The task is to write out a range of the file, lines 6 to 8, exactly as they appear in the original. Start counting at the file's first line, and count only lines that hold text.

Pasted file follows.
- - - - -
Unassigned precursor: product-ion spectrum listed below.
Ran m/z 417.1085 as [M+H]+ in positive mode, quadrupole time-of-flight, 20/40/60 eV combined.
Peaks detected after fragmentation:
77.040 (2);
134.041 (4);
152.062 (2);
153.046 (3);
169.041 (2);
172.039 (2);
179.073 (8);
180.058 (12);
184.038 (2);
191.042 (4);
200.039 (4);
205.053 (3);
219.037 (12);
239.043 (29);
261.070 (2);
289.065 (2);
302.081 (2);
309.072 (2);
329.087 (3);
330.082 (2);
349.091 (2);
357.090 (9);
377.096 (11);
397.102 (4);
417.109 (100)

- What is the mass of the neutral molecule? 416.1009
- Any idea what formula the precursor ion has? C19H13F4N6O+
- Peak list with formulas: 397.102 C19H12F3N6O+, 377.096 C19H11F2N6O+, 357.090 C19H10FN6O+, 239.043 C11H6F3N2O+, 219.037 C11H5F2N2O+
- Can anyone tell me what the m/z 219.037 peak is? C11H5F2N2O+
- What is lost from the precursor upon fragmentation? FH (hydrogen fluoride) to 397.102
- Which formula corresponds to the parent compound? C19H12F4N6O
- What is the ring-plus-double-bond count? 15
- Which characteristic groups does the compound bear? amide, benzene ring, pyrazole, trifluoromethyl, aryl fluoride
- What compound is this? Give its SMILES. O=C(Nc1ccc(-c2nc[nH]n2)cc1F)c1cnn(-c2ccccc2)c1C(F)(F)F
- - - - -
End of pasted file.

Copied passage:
152.062 (2);
153.046 (3);
169.041 (2);